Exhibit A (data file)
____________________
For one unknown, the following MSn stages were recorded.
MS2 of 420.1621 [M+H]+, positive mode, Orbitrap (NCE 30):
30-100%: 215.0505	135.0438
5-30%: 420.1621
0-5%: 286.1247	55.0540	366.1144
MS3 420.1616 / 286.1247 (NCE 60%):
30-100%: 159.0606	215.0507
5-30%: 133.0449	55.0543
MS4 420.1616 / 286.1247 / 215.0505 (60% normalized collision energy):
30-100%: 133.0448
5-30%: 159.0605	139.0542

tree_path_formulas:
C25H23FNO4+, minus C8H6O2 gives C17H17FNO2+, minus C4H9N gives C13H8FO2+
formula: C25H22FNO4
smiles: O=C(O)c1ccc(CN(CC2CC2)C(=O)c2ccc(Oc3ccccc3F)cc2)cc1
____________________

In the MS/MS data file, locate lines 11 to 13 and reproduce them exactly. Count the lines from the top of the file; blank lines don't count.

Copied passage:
5-30%: 159.0605	139.0542

tree_path_formulas:
C25H23FNO4+, minus C8H6O2 gives C17H17FNO2+, minus C4H9N gives C13H8FO2+